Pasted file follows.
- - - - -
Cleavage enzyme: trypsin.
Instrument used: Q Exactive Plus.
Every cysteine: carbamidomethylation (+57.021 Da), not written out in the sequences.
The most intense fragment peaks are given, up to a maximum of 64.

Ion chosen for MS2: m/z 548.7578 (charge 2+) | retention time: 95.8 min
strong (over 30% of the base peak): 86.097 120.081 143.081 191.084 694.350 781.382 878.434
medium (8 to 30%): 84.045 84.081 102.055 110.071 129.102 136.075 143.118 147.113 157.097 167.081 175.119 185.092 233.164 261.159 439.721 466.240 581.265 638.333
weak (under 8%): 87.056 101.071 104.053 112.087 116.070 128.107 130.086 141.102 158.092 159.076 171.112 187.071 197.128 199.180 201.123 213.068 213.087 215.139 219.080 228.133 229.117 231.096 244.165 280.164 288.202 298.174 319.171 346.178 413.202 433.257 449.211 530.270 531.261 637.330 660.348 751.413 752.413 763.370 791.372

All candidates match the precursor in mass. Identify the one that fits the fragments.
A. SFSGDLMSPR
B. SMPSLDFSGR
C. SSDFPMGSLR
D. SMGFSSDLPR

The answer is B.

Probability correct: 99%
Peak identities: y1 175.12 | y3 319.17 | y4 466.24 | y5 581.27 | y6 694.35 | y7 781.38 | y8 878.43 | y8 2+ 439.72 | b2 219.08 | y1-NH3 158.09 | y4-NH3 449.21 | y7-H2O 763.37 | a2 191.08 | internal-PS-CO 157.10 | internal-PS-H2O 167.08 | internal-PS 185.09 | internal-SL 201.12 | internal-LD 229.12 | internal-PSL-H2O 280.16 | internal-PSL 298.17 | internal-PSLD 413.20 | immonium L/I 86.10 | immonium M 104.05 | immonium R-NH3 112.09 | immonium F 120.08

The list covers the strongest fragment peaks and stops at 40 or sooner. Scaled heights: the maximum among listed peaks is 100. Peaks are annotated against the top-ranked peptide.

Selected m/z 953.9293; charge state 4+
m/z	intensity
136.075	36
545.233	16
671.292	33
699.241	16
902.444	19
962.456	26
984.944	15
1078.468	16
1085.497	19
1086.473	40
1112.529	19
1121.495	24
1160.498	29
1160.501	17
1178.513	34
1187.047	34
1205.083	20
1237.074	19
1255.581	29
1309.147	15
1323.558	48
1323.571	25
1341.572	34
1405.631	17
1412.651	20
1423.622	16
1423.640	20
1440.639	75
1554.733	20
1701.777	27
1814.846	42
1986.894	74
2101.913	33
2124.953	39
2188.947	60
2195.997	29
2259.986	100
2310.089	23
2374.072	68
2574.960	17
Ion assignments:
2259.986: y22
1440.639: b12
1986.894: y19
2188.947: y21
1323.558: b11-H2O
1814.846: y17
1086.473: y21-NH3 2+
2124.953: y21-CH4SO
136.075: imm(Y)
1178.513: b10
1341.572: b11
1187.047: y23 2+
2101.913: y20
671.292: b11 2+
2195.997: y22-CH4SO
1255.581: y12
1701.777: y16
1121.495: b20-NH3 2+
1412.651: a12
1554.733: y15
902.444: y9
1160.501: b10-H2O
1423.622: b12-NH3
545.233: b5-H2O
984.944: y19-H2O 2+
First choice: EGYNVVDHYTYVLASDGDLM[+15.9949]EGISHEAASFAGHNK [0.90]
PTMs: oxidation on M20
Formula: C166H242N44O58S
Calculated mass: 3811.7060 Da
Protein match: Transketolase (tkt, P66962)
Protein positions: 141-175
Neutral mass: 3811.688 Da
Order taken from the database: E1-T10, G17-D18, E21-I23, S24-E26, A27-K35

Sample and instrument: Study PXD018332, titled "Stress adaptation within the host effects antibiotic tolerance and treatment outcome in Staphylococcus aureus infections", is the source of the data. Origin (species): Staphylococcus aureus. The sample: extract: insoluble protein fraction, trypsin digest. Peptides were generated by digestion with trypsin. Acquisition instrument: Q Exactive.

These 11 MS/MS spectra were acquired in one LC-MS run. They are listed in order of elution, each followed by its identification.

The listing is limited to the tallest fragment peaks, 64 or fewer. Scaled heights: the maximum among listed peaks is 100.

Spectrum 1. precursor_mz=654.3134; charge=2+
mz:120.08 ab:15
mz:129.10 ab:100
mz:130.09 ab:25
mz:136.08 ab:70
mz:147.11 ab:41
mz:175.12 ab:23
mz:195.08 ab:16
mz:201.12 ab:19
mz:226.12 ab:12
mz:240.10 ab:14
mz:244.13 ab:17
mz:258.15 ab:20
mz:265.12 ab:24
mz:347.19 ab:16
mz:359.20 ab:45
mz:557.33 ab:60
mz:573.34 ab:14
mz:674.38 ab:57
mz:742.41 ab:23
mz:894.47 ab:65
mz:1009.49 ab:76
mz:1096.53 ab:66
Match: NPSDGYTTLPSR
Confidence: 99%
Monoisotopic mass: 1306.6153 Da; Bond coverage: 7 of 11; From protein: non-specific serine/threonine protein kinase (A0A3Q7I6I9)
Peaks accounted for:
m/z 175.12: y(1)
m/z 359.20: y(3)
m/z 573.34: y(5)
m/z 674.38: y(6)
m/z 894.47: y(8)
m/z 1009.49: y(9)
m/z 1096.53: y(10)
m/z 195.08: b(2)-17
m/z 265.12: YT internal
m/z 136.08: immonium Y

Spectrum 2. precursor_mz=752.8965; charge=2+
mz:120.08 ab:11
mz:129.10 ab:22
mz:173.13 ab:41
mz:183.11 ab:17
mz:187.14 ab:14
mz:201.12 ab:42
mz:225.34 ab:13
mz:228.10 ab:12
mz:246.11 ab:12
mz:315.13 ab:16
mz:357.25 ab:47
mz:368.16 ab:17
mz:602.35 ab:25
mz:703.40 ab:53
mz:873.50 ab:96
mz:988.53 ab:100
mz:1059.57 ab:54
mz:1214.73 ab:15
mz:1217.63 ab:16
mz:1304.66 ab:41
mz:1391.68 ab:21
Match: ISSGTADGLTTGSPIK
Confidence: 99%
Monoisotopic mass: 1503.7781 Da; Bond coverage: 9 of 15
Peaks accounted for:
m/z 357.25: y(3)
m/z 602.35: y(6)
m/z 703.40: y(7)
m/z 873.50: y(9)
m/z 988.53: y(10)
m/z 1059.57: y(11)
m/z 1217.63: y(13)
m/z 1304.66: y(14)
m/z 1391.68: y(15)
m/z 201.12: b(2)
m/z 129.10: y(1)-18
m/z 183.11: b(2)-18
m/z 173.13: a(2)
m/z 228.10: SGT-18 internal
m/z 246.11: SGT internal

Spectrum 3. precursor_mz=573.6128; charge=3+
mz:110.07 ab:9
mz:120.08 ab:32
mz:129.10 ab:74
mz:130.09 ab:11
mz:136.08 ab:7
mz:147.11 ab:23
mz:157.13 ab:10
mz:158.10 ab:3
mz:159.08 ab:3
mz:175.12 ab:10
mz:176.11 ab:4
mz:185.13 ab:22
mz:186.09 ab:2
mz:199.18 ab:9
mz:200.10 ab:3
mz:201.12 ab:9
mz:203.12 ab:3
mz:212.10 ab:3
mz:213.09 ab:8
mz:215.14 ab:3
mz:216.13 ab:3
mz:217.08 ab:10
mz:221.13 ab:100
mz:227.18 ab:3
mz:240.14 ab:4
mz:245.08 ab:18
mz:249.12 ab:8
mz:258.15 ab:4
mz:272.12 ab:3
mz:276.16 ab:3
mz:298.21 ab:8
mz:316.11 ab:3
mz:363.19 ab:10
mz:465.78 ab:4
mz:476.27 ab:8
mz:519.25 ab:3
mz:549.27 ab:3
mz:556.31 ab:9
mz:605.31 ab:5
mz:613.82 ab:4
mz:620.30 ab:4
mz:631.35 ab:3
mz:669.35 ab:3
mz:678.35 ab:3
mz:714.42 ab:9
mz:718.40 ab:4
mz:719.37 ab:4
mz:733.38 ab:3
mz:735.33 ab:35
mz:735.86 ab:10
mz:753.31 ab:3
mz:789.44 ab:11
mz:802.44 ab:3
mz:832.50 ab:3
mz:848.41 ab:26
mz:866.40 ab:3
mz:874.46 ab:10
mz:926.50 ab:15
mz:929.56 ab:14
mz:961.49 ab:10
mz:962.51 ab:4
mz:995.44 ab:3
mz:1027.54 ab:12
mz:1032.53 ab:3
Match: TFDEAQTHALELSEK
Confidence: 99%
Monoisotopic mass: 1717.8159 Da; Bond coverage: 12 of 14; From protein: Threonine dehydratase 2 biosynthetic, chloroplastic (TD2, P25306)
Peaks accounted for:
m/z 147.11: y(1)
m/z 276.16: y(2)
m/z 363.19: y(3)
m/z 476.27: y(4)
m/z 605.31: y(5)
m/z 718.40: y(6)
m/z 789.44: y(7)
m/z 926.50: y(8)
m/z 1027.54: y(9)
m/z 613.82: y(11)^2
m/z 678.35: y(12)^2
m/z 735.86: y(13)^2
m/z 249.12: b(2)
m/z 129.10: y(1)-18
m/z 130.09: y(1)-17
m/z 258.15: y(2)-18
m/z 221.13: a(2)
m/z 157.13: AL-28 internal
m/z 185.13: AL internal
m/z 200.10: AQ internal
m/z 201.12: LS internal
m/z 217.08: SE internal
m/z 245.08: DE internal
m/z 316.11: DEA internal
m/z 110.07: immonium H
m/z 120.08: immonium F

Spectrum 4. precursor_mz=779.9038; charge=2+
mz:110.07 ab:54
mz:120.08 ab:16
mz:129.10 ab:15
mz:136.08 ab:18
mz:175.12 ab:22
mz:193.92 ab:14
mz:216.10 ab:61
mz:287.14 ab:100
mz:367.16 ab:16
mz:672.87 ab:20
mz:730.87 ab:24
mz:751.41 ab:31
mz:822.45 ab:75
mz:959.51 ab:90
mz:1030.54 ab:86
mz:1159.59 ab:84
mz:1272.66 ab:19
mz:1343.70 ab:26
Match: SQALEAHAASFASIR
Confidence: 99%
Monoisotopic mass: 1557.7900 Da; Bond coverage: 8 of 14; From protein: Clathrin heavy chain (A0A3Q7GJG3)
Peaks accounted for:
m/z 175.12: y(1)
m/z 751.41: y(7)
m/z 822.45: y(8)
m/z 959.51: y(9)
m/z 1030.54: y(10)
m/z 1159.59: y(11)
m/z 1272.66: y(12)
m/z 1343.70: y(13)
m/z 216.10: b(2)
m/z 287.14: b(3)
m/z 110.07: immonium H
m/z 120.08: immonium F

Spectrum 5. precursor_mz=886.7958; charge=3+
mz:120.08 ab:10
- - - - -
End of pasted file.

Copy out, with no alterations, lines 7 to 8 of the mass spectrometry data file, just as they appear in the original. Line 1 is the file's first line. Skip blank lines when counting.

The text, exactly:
medium (8 to 30%): 84.045 84.081 102.055 110.071 129.102 136.075 143.118 147.113 157.097 167.081 175.119 185.092 233.164 261.159 439.721 466.240 581.265 638.333
weak (under 8%): 87.056 101.071 104.053 112.087 116.070 128.107 130.086 141.102 158.092 159.076 171.112 187.071 197.128 199.180 201.123 213.068 213.087 215.139 219.080 228.133 229.117 231.096 244.165 280.164 288.202 298.174 319.171 346.178 413.202 433.257 449.211 530.270 531.261 637.330 660.348 751.413 752.413 763.370 791.372